Our economic system revolves around consumption. For our wealth to grow, we have to consume and thus produce more. It is a model that created massive wealth for a huge amount of people, but also a model that stands at the basis of a coming environmental disaster. Our planet is polluted, our resources depleted and our climate severely disturbed.

However, a solution is proposed that could make markets solve part of the mess they have created. Namely, by changing a simple but impactful market mechanism; we should stop owning stuff and start renting their application instead. This may not seem revolutionary, people rent goods all the time. However, this idea goes further. It would mean you would practically rent everything. No longer would you buy cars, freezers, computers or light bulbs. These products would all remain the property of its producers. This simple change is said to have revolutionary impacts, but could have unintended consequences.

 

The model

In an episode of Tegenlicht (Dutch), architect Thomas Rau explains this new economic model. In our current model of consumption, companies are not incentivized to make products that last as long as possible, since this will shrink their sales of new products. Although most producers already know how to make their product significantly more sustainable, they are reluctant to do so. And as long as the other companies do not introduce more sustainable competing products, no one does. This is tacit collusion on a product level.

However, in this new model companies retain ownership of the products they produce, and also gain the full responsibility of it properly functioning. This has large implications for the way products are designed. First of all, products will be made as energy-efficient as possible, since companies have to bear energy costs themselves now. Secondly, products will be made to be long-lasting and easily repairable, since it is no longer profitable to produce a brand-new product every couple of years. This also implies that products will be designed to be more easily upgraded with new features.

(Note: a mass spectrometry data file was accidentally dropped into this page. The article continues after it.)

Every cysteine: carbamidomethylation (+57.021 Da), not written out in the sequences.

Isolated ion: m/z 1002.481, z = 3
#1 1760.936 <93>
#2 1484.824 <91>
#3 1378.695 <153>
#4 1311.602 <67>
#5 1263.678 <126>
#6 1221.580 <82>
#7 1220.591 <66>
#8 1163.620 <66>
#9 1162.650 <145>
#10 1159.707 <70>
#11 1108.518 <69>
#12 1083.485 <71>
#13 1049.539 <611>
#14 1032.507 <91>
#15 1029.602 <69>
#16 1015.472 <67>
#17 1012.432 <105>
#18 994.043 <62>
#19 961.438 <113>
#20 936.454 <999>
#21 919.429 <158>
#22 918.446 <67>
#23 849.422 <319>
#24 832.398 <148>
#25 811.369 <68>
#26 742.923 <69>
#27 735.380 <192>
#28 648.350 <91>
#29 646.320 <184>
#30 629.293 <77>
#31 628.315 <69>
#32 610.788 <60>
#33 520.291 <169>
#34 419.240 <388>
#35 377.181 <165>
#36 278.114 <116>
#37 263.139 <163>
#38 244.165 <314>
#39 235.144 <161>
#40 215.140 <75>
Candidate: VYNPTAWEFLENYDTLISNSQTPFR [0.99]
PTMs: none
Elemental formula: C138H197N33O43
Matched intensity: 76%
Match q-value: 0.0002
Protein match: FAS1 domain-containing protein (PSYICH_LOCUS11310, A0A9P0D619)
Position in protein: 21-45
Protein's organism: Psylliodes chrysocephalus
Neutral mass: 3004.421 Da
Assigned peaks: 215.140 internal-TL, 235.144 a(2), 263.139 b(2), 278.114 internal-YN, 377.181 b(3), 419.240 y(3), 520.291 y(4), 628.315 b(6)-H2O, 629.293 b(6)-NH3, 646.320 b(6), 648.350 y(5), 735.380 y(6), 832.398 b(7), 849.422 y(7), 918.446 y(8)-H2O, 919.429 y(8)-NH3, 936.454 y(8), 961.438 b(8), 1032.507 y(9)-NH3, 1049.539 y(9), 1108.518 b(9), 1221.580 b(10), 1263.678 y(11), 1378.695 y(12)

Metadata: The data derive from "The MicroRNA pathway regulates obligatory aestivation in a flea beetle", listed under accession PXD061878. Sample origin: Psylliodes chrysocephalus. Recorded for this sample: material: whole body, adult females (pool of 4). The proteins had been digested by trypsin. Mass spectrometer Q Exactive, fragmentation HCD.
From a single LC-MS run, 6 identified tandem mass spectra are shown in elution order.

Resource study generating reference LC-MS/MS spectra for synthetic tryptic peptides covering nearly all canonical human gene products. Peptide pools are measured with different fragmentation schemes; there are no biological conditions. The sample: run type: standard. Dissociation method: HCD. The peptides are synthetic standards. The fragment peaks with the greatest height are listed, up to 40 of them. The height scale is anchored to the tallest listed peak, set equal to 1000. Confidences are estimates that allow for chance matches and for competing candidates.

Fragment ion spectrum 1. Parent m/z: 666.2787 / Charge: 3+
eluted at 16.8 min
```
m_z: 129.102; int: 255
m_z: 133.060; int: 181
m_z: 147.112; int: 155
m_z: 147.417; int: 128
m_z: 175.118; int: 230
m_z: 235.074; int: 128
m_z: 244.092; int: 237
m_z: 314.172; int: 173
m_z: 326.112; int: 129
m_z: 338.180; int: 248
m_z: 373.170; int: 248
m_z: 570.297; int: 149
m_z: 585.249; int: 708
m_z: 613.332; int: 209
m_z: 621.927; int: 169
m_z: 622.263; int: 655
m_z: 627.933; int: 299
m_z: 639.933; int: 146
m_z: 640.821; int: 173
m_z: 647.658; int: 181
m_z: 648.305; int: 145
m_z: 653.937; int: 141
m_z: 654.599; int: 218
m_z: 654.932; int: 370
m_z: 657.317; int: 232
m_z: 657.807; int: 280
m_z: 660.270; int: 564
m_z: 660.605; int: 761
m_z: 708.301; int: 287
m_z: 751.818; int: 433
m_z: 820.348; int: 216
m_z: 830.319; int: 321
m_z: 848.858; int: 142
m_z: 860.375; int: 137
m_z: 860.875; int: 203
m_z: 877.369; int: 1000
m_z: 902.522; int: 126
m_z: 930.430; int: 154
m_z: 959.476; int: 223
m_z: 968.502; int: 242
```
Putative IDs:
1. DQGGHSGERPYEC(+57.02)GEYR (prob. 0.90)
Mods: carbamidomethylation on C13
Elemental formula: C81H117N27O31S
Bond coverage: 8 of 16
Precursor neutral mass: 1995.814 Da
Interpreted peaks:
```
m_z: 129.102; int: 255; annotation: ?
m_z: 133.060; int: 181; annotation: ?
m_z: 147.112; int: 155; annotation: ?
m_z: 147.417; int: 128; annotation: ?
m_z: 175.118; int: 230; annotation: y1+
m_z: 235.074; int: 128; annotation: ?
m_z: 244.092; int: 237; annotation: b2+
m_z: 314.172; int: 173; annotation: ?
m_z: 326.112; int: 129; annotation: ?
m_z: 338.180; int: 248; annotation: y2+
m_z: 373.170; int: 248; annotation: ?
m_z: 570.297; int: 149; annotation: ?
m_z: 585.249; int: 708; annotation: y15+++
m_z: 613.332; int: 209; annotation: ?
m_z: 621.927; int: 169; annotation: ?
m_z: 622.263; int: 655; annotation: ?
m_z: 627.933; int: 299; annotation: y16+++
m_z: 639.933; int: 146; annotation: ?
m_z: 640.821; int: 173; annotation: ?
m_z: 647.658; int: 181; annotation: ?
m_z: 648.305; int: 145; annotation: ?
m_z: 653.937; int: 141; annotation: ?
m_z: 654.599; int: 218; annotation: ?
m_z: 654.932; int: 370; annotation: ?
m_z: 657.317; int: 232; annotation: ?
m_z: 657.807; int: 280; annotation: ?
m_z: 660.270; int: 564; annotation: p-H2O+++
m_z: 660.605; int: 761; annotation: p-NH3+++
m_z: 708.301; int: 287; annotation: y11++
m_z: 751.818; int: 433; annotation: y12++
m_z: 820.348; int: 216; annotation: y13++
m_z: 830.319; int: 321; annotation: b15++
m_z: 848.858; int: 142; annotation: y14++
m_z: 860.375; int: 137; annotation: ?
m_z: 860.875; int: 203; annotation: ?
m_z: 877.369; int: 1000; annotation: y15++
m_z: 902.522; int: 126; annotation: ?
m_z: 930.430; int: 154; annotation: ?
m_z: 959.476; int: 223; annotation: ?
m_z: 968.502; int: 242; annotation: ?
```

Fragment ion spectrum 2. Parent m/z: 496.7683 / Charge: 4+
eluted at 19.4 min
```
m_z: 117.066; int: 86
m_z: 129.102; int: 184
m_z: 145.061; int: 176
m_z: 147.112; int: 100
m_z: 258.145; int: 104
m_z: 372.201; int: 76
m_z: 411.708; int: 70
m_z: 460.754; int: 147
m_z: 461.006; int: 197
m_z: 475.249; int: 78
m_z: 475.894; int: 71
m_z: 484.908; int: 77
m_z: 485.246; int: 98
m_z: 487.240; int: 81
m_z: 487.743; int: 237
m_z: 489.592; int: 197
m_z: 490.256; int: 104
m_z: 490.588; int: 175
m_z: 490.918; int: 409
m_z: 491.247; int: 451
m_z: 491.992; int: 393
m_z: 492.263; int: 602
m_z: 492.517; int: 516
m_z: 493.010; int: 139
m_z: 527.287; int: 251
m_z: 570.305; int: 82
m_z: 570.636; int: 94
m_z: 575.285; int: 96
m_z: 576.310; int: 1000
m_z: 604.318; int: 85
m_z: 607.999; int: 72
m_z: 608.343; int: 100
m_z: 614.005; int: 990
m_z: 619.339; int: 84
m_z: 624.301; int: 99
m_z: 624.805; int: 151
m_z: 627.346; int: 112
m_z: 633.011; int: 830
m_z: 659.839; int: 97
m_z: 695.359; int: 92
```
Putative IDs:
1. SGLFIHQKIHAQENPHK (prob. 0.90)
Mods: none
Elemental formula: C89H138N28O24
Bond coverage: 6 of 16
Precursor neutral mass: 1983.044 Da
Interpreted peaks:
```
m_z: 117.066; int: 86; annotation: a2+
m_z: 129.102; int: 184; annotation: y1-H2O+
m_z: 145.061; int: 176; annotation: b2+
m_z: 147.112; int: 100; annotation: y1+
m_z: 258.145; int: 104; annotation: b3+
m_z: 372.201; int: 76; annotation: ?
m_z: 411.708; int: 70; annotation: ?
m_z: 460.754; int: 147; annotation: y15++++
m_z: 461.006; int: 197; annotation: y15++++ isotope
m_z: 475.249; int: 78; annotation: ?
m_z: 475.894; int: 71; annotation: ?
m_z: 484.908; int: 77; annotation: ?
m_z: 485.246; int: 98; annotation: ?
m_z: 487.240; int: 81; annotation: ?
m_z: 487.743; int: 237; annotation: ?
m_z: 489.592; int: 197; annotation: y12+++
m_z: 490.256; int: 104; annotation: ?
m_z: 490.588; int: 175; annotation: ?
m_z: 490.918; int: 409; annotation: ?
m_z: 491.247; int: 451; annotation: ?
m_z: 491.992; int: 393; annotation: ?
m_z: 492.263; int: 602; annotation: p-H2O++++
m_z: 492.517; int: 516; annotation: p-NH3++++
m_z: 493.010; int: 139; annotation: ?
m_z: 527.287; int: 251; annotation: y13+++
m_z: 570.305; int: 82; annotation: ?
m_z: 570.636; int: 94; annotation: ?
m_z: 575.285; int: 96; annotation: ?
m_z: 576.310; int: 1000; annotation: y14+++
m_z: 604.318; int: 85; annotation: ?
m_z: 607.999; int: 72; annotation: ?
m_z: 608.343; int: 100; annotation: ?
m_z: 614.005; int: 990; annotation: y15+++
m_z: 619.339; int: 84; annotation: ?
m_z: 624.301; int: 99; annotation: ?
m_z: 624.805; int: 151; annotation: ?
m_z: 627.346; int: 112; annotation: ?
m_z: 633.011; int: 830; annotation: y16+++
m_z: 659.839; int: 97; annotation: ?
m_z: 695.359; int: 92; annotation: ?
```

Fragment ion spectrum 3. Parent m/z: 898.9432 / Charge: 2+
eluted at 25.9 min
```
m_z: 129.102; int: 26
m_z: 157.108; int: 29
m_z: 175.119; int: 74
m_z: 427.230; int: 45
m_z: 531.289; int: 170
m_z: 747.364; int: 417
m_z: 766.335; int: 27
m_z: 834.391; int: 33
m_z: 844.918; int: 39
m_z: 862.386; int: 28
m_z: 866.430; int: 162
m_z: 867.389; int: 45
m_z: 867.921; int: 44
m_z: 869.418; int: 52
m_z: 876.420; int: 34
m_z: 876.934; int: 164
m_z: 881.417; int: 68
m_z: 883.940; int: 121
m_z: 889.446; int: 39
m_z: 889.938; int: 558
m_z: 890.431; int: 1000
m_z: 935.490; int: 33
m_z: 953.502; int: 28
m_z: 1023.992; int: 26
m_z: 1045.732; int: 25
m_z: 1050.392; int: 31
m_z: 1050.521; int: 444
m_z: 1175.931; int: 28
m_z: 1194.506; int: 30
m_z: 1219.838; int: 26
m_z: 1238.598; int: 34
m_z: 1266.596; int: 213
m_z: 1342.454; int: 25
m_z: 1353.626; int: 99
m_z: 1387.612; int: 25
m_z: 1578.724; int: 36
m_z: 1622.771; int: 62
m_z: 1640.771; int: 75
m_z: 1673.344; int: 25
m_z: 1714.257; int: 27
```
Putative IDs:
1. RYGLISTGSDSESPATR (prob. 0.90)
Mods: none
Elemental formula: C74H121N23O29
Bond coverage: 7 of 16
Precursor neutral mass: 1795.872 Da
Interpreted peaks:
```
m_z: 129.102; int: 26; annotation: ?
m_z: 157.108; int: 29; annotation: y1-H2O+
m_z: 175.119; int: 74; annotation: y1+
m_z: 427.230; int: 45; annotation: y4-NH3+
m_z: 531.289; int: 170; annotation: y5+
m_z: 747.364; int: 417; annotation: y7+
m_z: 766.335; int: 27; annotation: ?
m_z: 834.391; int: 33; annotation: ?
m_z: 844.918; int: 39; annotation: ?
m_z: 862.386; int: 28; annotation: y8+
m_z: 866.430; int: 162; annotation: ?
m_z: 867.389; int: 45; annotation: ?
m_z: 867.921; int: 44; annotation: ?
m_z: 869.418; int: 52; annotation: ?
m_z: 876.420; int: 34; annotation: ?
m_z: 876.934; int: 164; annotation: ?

Lastly, products will be designed to be easily recycled, since the valuables in the machines will remain property of the company and can be used in new products. Right now, the edges of African cities are littered with heaps of western technological waste. Oftentimes this technological waste still contains loads of valuable material. However, because the products were not designed to be reused, it is often too costly to salvage these materials in the developed nations that used them. This leaves the people in developing countries to extract the valuables, which has a serious impact on their health and the environment.

This model envisions that the path to a truly circular economy could be in sight. The extremely pollutive resource-extracting industry could be shrunk considerably. This industry will obviously not be completely eradicated. However, in an era where hundreds of millions of people are entering the global middle class, with its consequences for consumption, it could mean a huge difference.

Apart from obvious consequences for the environment, there may also be considerable social consequences. For instance, poor people may be able to rent appliances that they otherwise could not have bought. In the Tegenlicht episode, Rau shows a man in a lower-income Amsterdam neighborhood who now rents a high-end refrigerator for a monthly fee. The participants of this program would probably couldn’t have bought such a refrigerator themselves, but through this program do have access to it.

Ghanean man collects scrap phones, PHOTO SOURCE: Fairphone

 

Unintended consequences

The model sounds very appealing, but may also have negative concequences. First of all, do we know for sure that it will be more profitable to recycle products in the developed countries? Maybe dumping used products in Africa remains more profitable. Even if part of the product is recycled, if the rest is dumped, the environmental gains may be a lot smaller than suggested. Considering the decrease of resource prices due to lower demand, this gets more plausible. Also, if the model functions properly, it could have dire consequences for developing countries, considering their dependency on the exports of raw materials. This would mean the costs of transition to sustainable production would be borne disproportionately by the poorest on the world.